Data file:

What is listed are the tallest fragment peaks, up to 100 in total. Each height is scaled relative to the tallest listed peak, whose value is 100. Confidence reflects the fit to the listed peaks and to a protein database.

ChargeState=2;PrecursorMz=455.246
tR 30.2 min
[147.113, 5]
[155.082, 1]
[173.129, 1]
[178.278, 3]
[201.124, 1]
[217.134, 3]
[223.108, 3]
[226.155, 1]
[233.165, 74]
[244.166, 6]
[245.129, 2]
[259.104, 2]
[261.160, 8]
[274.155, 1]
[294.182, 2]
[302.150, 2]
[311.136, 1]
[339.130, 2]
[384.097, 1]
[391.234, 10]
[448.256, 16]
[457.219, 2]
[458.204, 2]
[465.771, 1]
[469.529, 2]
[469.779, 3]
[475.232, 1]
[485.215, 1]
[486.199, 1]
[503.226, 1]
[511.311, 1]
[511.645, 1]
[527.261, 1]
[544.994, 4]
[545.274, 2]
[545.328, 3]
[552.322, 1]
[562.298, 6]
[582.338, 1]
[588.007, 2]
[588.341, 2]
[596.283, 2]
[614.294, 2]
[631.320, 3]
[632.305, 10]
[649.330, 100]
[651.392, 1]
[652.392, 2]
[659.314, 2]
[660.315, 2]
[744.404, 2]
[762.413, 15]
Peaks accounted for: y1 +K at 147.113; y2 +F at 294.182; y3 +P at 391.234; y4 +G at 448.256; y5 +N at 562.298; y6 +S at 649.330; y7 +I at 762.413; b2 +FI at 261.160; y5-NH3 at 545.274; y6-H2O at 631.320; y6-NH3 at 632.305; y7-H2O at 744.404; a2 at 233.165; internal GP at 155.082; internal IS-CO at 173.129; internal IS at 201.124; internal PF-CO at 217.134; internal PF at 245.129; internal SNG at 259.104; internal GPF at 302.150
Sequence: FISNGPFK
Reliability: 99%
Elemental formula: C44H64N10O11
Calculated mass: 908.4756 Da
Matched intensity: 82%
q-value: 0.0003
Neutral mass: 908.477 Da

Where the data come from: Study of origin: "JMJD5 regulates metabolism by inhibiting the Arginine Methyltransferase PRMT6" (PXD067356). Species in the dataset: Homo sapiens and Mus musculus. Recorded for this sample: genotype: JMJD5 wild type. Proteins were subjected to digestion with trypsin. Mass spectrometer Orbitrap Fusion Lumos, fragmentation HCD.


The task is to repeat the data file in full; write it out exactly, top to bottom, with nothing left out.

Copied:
What is listed are the tallest fragment peaks, up to 100 in total. Each height is scaled relative to the tallest listed peak, whose value is 100. Confidence reflects the fit to the listed peaks and to a protein database.

ChargeState=2;PrecursorMz=455.246
tR 30.2 min
[147.113, 5]
[155.082, 1]
[173.129, 1]
[178.278, 3]
[201.124, 1]
[217.134, 3]
[223.108, 3]
[226.155, 1]
[233.165, 74]
[244.166, 6]
[245.129, 2]
[259.104, 2]
[261.160, 8]
[274.155, 1]
[294.182, 2]
[302.150, 2]
[311.136, 1]
[339.130, 2]
[384.097, 1]
[391.234, 10]
[448.256, 16]
[457.219, 2]
[458.204, 2]
[465.771, 1]
[469.529, 2]
[469.779, 3]
[475.232, 1]
[485.215, 1]
[486.199, 1]
[503.226, 1]
[511.311, 1]
[511.645, 1]
[527.261, 1]
[544.994, 4]
[545.274, 2]
[545.328, 3]
[552.322, 1]
[562.298, 6]
[582.338, 1]
[588.007, 2]
[588.341, 2]
[596.283, 2]
[614.294, 2]
[631.320, 3]
[632.305, 10]
[649.330, 100]
[651.392, 1]
[652.392, 2]
[659.314, 2]
[660.315, 2]
[744.404, 2]
[762.413, 15]
Peaks accounted for: y1 +K at 147.113; y2 +F at 294.182; y3 +P at 391.234; y4 +G at 448.256; y5 +N at 562.298; y6 +S at 649.330; y7 +I at 762.413; b2 +FI at 261.160; y5-NH3 at 545.274; y6-H2O at 631.320; y6-NH3 at 632.305; y7-H2O at 744.404; a2 at 233.165; internal GP at 155.082; internal IS-CO at 173.129; internal IS at 201.124; internal PF-CO at 217.134; internal PF at 245.129; internal SNG at 259.104; internal GPF at 302.150
Sequence: FISNGPFK
Reliability: 99%
Elemental formula: C44H64N10O11
Calculated mass: 908.4756 Da
Matched intensity: 82%
q-value: 0.0003
Neutral mass: 908.477 Da

Where the data come from: Study of origin: "JMJD5 regulates metabolism by inhibiting the Arginine Methyltransferase PRMT6" (PXD067356). Species in the dataset: Homo sapiens and Mus musculus. Recorded for this sample: genotype: JMJD5 wild type. Proteins were subjected to digestion with trypsin. Mass spectrometer Orbitrap Fusion Lumos, fragmentation HCD.